“Given the national focus on college affordability and bipartisan interest in easing student debt, the GOP could come to regret appointing a secretary likely to be in favor of easing regulations on these institutions,” Cooper said of for-profit colleges. “There is clear frustration in the American public that education costs have skyrocketed out of control and interest in making college affordable for all students, which entails, but is not limited to, holding institutions accountable to their students and communities.”
Orfield expressed worry that the Trump administration could go too far the other way and seek to hold all institutions of higher education accountable for student outcomes, not just the for-profits.
“In a world where students of color come from high schools that are inferior, less-prepared for college, take longer to graduate and families don’t have the money to help them and students are often in deep financial problems and they face a difficult job market after they graduate, if you just compare colleges and hold them accountable for the outcomes, you’d be punishing colleges that serve disadvantaged kids,” Orfield said. “That’s not what you want to do if you want to expand opportunities in our society. That’s my worry.”
Dr. Aaron Pallas, a professor of sociology and education at Columbia University, also said DeVos’ history of pushing to relax oversight of charter schools in Michigan raises red flags for what she might do in the realm of higher education.
“In Michigan, she was the architect of the expansion of the charter sector in Michigan, where 85 percent of charter schools are operated by for-profit entities, and there’s very little results,” Pallas said. “That’s one of the reasons why the charter sector in Michigan hasn’t been successful in educating kids. Other states have stronger mechanisms for holding charter schools accountable and Michigan has little oversight.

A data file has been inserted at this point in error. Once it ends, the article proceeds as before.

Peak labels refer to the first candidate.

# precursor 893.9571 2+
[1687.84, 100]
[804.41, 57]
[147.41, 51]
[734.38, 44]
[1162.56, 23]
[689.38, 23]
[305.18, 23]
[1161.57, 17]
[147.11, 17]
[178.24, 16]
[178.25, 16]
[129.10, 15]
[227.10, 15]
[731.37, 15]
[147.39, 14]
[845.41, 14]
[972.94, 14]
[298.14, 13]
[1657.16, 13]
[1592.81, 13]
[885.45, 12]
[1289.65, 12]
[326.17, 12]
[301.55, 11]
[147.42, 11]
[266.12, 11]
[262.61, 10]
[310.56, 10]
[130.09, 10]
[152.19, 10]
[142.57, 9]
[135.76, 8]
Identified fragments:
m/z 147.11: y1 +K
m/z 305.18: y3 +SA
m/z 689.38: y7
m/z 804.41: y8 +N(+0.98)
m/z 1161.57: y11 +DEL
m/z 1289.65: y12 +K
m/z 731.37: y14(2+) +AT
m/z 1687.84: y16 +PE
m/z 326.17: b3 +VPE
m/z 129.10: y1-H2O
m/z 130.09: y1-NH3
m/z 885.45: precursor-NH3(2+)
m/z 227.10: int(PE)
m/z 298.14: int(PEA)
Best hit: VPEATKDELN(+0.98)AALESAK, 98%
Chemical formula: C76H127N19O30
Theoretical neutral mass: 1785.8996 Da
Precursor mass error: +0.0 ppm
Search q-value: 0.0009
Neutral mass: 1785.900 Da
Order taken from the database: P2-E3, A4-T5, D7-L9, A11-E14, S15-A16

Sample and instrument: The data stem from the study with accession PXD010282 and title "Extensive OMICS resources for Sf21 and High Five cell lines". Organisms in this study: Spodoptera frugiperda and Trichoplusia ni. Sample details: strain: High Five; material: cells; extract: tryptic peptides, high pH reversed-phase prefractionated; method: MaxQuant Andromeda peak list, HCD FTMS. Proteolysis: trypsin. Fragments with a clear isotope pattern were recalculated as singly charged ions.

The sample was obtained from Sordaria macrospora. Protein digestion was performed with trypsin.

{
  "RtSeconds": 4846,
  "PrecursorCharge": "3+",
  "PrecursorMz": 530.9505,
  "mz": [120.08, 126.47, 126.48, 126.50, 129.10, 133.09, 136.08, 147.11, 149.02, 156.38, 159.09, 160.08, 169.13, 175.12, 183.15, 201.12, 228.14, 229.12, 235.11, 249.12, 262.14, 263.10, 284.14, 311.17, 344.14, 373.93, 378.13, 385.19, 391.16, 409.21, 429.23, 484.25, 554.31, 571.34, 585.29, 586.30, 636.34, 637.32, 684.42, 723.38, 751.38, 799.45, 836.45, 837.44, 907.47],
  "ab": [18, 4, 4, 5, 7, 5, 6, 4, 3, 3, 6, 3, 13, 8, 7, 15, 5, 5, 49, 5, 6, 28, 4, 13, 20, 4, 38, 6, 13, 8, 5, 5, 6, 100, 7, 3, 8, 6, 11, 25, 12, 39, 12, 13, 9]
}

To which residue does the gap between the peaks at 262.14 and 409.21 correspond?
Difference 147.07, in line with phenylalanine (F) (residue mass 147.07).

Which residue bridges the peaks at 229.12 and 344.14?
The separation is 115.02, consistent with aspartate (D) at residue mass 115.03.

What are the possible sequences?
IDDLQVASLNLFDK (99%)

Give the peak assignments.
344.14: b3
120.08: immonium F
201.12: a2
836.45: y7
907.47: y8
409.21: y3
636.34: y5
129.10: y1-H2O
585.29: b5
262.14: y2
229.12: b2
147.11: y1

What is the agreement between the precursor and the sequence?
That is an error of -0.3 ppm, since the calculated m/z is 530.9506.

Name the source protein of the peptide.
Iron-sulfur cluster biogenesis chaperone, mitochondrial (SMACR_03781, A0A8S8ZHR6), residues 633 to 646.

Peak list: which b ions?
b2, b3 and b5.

“If that kind of logic were transposed to the postsecondary sector, we might see less regulation of the for-profit sector, which the Obama administration was moving toward shutting down predatory for-profits and restricting their capacity to basically gouge students who are paying for degrees that were virtually worthless,” Pallas said.
Not everyone is a public critic of DeVos.
Dr. Howard Fuller, distinguished professor of education and founding director of the Institute for the Transformation of Learning at Marquette University, said he has known DeVos for the past 15 or so years, and that if he had any issues with her, he would tell her directly. He disclosed that DeVos supported the Black Alliance for Educational Options, a national group that Fuller founded and that advocates for parental choice.
Fuller said he has also served on the board of an organization that was the predecessor to DeVos’ American Federation for Children.
“Here’s what I know about Betsy,” Fuller said during a brief phone interview with Diverse. “I know she cares about the children that I care about. She supports parental choice.
“Beyond that, I don’t know what Betsy will propose and obviously I have no idea what Trump will propose.”
Diverse reached out to DeVos via her website — BetsyDevos.com — but did not get a response.
One of the most insightful interviews DeVos has given was during a Q&A with the Philanthropy Roundtable, an organization for which she serves as a board member.
“I’m most focused on educational choice,” DeVos said in the Q&A. “But, thinking more broadly, what we are trying to do is tear down the mindset that assigns students to a school based solely on the ZIP code of their family’s home. We advocate instead for as much freedom as possible.”
Peter McPherson, president of the Association of Public and Land-grant Universities, said he does not share the view of critics who accuse DeVos of wanting lax oversight for schools.
“On the issue of accountability, my impression has been the opposite,” said McPherson, who had dealings with the DeVos family when he served as president of Michigan State University from 1993 to 2004.
“She has expressed strong support for accountability outcomes,” McPherson said. “I assume as she gets into higher education issues that she will carry that same philosophy.”